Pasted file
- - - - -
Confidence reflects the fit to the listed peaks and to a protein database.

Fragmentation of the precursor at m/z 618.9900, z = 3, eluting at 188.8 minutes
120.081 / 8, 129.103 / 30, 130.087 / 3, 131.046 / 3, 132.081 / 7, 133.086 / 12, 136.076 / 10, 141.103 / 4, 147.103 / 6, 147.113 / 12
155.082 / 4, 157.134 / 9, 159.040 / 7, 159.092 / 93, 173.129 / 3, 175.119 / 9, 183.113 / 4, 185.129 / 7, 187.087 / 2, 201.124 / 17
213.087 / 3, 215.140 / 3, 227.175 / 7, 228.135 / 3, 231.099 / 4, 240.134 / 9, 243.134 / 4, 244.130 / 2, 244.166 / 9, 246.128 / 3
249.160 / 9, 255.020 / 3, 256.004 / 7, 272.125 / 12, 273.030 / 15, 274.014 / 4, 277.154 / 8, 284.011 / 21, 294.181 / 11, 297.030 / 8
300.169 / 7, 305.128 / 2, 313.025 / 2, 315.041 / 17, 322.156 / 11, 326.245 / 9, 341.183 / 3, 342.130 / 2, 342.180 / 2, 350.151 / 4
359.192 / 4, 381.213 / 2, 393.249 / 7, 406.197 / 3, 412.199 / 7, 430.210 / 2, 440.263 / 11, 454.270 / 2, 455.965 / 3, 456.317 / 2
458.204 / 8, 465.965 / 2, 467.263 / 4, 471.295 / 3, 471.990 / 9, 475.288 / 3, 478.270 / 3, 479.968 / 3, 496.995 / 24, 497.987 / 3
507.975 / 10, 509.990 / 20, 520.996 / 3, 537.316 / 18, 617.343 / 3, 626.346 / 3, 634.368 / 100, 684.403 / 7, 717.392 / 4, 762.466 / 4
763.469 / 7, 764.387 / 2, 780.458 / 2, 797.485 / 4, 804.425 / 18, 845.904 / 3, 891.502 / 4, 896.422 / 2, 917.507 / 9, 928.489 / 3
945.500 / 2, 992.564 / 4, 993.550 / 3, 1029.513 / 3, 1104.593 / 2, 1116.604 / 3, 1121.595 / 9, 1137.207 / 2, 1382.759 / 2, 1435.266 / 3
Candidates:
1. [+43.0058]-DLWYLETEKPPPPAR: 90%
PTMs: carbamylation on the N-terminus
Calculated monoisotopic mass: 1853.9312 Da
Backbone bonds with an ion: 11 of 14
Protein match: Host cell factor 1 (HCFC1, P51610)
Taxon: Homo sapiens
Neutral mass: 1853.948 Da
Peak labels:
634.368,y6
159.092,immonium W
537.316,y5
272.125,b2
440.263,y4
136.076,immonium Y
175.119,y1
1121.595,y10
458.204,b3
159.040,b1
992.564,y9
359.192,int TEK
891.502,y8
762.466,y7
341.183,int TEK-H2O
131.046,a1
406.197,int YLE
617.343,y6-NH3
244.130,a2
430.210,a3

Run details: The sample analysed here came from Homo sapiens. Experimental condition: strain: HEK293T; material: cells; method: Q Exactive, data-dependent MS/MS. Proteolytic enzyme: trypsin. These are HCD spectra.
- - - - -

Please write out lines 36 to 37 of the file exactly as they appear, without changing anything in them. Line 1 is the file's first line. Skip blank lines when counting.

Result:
341.183,int TEK-H2O
131.046,a1